Feel into how imperialism further shapes the impacts, as the U.S. imposes additional sanctions on Iran. And countries robbed for centuries by Europe and the US must face this with fewer resources. Three-quarters of households in developing countries do not have access to running water. Refugees living in crowded conditions, who will be the last to receive aid. The systems that baked these inequities into this crisis have been there for hundreds of years – and this moment calls us to reground in what we could have and what we are fighting for.
Take three deep breaths.
Staying home is one way to do our part in reducing the spread of COVID-19 and its impact on those who will be most harmed. Hundreds of millions of people around the world are protecting each other by practicing physical distancing, which is itself an act of social solidarity.
This moment emphatically highlights our interdependence. So much has changed, and among those changes are real gains that we have all been organizing for that are making big differences for people right away:
- In Iran, LA, Ohio, and many other places, people are being released from prisons and jails
- Some places have halted all evictions, and organizing continues for more places to follow suit
- The US government is proposing sending checks to everyone in the country, which could be a basis for universal basic income
- The state of California is buying hotels to house some unhoused people
- Homeless families have started to take over empty houses
- Student loans and medical debt owed to New York State are frozen
- Many hundreds of thousands of workers have won new sick leave protections
- Spain has nationalized its private hospitals
- Some grocery chains have given significant raises to their workers
- The crisis has shone a light on the critical value of low wage workers including grocery store workers, warehouse workers, medical custodians, personal care aides and so many more
People have been fighting and organizing for these things for years, and it is because of that organizing that these possibilities were on the table and ripe in this time of need, illuminating that they have always been possible. As Marta Harnecker says — politics is the art of making the impossible possible. What else is possible in this moment, and in the future? How do we insist that these changes happening now are, in fact, what we need all the time?
Take a breath, and picture what it will look like to work together to increase our gains, and hold onto them. What can we do now to ensure that the ways that our society is working together to care for each other becomes the bedrock of our priorities? If you have been listening to this meditation, take a nice, deep. Long and slow breath, and let it out. If your eyes have been closed, open them, and look around. Take these visions of the world we can build together forward, and take care, of yourselves and one another.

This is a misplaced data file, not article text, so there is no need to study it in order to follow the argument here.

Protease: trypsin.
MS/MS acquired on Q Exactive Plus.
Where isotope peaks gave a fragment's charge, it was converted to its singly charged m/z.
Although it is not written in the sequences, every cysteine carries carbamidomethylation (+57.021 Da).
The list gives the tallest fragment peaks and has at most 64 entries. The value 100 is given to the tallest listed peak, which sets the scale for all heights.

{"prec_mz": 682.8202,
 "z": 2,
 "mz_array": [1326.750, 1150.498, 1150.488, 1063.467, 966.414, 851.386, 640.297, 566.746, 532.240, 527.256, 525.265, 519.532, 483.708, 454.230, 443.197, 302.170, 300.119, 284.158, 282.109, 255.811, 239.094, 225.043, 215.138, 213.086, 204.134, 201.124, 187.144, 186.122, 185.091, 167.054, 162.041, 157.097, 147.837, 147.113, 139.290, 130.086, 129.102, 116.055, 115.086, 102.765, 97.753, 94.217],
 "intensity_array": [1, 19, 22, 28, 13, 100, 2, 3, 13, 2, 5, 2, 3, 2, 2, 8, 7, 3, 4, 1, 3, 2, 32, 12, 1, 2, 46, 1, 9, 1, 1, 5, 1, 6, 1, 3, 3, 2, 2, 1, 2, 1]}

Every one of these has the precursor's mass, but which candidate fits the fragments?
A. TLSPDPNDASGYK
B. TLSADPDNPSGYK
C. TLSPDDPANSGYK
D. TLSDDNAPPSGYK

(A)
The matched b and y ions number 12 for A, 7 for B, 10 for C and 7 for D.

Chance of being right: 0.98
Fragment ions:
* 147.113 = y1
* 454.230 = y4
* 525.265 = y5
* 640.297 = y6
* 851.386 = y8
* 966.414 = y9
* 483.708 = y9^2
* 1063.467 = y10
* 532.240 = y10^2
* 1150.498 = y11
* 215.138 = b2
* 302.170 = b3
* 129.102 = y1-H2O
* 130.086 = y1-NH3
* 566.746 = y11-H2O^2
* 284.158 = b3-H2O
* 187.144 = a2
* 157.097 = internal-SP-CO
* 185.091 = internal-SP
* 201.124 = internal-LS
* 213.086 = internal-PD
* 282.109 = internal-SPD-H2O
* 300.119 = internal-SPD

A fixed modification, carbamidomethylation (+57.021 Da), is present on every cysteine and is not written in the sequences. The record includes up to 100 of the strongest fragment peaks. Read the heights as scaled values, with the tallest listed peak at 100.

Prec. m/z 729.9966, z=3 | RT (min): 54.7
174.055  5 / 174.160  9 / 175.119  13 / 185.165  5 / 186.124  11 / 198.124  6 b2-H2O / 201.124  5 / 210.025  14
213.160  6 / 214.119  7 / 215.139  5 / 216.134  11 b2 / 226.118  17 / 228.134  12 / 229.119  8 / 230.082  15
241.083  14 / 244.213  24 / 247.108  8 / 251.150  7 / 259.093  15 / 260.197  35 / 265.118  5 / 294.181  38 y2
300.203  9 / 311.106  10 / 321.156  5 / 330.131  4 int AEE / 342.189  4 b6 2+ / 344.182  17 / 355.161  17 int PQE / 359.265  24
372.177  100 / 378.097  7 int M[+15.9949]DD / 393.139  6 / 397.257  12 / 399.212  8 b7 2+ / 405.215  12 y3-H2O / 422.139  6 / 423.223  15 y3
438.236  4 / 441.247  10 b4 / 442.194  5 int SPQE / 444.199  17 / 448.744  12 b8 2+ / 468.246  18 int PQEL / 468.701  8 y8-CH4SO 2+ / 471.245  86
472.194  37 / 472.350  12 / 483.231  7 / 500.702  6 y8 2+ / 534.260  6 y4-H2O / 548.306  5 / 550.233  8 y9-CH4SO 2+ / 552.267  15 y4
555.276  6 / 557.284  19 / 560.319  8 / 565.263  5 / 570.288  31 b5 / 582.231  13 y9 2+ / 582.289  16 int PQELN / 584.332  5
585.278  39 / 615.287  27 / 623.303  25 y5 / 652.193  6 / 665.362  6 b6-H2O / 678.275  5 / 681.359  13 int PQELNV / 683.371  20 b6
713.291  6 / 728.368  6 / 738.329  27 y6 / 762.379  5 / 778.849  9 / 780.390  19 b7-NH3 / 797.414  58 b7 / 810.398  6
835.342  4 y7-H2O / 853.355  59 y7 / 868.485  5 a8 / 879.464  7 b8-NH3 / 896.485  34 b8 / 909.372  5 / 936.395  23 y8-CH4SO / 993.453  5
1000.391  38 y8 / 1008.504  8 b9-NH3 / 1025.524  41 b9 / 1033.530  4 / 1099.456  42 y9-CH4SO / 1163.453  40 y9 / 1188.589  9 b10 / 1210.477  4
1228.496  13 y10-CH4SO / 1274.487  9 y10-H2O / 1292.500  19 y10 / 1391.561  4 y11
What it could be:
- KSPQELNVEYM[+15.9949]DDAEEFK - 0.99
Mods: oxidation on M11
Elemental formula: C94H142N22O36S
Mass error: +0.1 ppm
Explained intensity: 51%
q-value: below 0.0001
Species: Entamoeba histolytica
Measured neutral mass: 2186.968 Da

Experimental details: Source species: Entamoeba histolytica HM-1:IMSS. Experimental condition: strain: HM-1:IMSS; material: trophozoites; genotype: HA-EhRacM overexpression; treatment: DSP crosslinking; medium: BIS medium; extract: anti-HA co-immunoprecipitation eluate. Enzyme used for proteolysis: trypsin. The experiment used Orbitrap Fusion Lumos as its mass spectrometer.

Many of the resources and actions below are national in scope, but people are also organizing to address the many different impacts of the crisis on the local level. Be sure to check in with your local organizations to find out how to address people’s needs on the local and state level as well.
- Database of Localized Resources During COVID 19 Outbreak – Database of local and national mutual aid projects and funds with information about how to get involved as well as how to start your own. It also has information about ways to keep you and your loved ones safe
- When There’s a Pandemic and Your Loved One Is In Prison – From Prison Health News, this has accessible language about COVID-19 for folks inside as well as a comprehensive list of organizing and activism, including local resources in many different states.
- Covid19 Decarcerate Syllabus – Put out by California Coalition for Women Prisoners, this resource has many articles about prison healthcare, COVID-19, and resources for action
- Abolitionist Steps to Combat COVID-19 Behind Bars – From Critical Resistance, lays out abolitionist demands for this crisis.
- #FreeThemAll: A Toolkit to Support Local Demands for Mass Release of People in ICE Custody
- Join the ongoing Social Media Week of Action: Dignity Not Detention (March 24th-27th)- pressuring California Governor Gavin Newsom to release people in prisons and immigration detention centers.
- Help raise funds for the Immigrant Worker Safety Net Fund – Immigrants without papers will be extremely hard hit because of their already tenuous situation and inability to access many of the relief efforts.
Workers’ Rights and Relief
- Most Brown and Black Americans are Exposing Themselves to Covid for a Paycheck
- Protect Healthcare Workers – Call congress to pass legislation protecting health workers.
- Protect and Invest in Frontline Airport Workers – Petition to congress demanding that a bailout support airport and airline workers and not just the corporations.
- Grocery Store Workers Demand Action – Petition calling for protection for grocery workers.
Housing and Homelessness
- Cancel the Rent campaign organized by Right to the City.
- Take Action to Protect Unhoused Folks During the Covid-19 Outbreak
International Solidarity and Antimilitarism
- Livestreamed Rally and Twitterstorm to lift the siege on Gaza on March 30th
- Solidarity Not Sanctions – From the National Iranian American Council: Urge your congress people to sign the letter initiated by Alexandria Ocasio-Cortez to provide humanitarian relief from sanctions for Iran.
Confronting Racism Against Asian and Asian American People
- Coronavirus, Xenophobia and the Racist History of Pandemics
- Stop AAPI Hate – Report incidents of hate targeted at AAPI people.
- Here are 2 resources for how to intervene in racist attacks: 6 Tips for Responding to Racist Attacks and Bystander Intervention Dos and Don’ts
- Framing around the uptick in anti Asian racism